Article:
Resin-assisted method is a pitch-perfect improvement in studying influential cysteine thiols
In all organisms, reduction-oxidation—or "redox"—regulation is essential for many biological processes, including metabolism, gene expression, and environmental and stress responses. Key to understanding these processes is being able to determine how the post-translational modifications (PTMs) of proteins, which occur in this case on their cysteine residues, contribute to creating "redox switches" capable of regulating protein functions and protein-protein interactions. Researchers at Pacific Northwest National Laboratory (PNNL) recently developed an efficient method for enriching and quantitatively analyzing PTMs of cysteine residues of proteins using a commercially available resin.
The team's innovative approach more quickly and efficiently reveals information about cysteine thiols and associated "reversible modifications," which affect protein activity, conformation, interaction, and other characteristics. Starting with tissue or cell lysate samples, the method involves using a resin, thiopropyl Sepharose 6B, to selectively capture the derivatized cysteines bearing reversible modifications.
The procedure was effective and efficient in enriching—or delivering higher quantities—of pertinent cysteine thiols for analysis. It's anticipated the team's advance will offer broad applications in biological studies by serving as a general enrichment strategy for multiple types of reversible cysteine modifications.
Research has shown cysteine thiols in proteins frequently participate in enzymatic reactions and are subjected to a variety of covalent PTMs, or changes that can significantly impact protein behavior and functioning.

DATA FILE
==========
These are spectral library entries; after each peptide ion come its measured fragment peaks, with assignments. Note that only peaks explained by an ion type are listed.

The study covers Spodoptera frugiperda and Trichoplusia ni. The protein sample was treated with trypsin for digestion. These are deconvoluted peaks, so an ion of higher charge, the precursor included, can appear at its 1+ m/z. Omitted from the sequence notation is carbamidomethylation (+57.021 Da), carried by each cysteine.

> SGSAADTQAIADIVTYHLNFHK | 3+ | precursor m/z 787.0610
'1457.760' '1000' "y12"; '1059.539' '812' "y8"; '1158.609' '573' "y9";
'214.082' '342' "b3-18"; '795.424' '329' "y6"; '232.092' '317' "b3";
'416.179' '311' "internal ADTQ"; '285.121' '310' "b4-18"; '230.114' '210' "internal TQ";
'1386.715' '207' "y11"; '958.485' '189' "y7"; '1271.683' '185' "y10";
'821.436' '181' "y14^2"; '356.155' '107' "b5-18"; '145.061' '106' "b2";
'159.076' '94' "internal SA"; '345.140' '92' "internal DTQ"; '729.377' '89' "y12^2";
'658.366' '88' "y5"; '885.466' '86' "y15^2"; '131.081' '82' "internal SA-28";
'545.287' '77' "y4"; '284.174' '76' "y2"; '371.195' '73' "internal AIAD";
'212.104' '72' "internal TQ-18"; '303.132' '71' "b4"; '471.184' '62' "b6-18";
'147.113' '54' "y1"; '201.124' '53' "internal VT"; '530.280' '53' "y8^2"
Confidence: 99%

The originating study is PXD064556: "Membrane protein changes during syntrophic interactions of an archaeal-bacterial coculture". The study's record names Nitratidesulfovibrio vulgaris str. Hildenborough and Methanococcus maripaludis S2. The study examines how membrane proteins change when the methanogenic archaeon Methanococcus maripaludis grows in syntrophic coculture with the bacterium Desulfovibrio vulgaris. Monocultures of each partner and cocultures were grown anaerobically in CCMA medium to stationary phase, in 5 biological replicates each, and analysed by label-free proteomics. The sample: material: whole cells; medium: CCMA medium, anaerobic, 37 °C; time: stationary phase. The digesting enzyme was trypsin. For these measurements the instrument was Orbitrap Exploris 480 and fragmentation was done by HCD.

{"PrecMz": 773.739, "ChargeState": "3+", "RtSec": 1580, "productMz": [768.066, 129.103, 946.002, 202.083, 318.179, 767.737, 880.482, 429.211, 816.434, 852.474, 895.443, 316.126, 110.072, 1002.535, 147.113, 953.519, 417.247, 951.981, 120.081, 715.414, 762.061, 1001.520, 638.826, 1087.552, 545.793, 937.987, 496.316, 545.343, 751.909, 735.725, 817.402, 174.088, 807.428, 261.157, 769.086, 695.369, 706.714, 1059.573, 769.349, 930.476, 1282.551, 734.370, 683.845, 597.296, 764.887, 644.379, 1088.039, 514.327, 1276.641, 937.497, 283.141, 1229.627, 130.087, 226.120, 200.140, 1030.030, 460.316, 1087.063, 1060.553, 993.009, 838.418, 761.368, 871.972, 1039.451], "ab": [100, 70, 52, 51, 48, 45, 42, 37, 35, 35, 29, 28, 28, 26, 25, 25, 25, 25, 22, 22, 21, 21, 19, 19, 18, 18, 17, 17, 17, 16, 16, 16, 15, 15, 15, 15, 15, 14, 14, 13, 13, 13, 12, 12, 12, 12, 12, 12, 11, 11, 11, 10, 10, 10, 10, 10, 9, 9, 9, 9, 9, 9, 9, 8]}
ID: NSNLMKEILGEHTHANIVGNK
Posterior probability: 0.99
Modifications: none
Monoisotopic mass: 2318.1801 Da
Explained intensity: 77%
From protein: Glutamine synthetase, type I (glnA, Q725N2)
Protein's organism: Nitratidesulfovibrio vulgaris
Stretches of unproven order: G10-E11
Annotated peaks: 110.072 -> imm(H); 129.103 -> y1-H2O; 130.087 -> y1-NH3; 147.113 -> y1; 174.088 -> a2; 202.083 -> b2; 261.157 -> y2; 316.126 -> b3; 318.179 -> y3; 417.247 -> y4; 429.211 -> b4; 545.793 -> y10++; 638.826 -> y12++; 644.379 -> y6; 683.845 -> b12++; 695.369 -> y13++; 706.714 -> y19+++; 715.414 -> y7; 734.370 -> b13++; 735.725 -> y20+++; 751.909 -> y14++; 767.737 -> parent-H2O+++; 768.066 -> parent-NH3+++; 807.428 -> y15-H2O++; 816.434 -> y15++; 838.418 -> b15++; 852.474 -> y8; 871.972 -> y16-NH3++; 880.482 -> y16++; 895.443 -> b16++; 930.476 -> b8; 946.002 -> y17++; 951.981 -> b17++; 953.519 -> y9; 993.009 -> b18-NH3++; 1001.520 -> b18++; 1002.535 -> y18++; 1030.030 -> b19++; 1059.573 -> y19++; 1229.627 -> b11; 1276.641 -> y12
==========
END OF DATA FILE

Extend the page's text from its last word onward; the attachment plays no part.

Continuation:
"The biological significance of several types of reversible cysteine PTMs has increasingly been recognized, as they have been found to modulate protein function in a variety of biological pathways," said Dr. Jia Guo, a researcher from PNNL's Integrative Omics group.
Enrichment of cysteine thiols traditionally has been achieved using the biotin-switch technique (BST), a method that has greatly advanced knowledge in the field. However, BST is labor intensive. Also, there may be instances where the technique captures the wrong target subjects during the enrichment process.
"Our resin-assisted approach is simpler because it facilitates the direct covalent capture of thiol-containing proteins," Guo explained. "Subsequent steps in the process negate the need for sample cleanup prior to mass spectrometer analysis, saving a significant amount of time."
Considering that much remains to be learned about cysteine-based reversible modifications, the PNNL-developed innovation is a key step toward more rapidly expanding knowledge in this field.
The team tackled this challenge by integrating chemical derivatization, specific resin-based enrichment, and advanced mass spectrometry to achieve quantitative measurements of specific types of modifications. In its inquiry, the researchers employed S-nitrosylation-modified peptides enriched from mouse muscle.
The technique's workflow starts with direct capture of derived free thiol-containing proteins onto the thiopropyl Sepharose 6B resin, followed by the breaking of remaining protein chains into smaller chains on the resin, then multiplex isobaric labeling—also on the resin—and, finally, extraction of the captured peptides. The labeled peptides are subjected to liquid-chromatography-mass spectrometry to identify specific modified cysteine residues and quantify reversible modifications.
Although there are potential limitations in the method, the research team believes the resin-assisted approach represents clear progress in identifying novel cysteine sites sensitive to redox or other reversible modifications.
"Our approach can help build knowledge of cysteine-based reversible modifications by helping to overcome challenges associated with isolating, identifying and quantifying the modifications," Guo said.
What's Next: Researchers are applying the methodologies to studies of redox regulation and signaling in cyanobacteria relevant to biofuel research. The approaches also are being used in a mammalian tissues inquiry examining the role of redox regulation in oxidative stress-related diseases.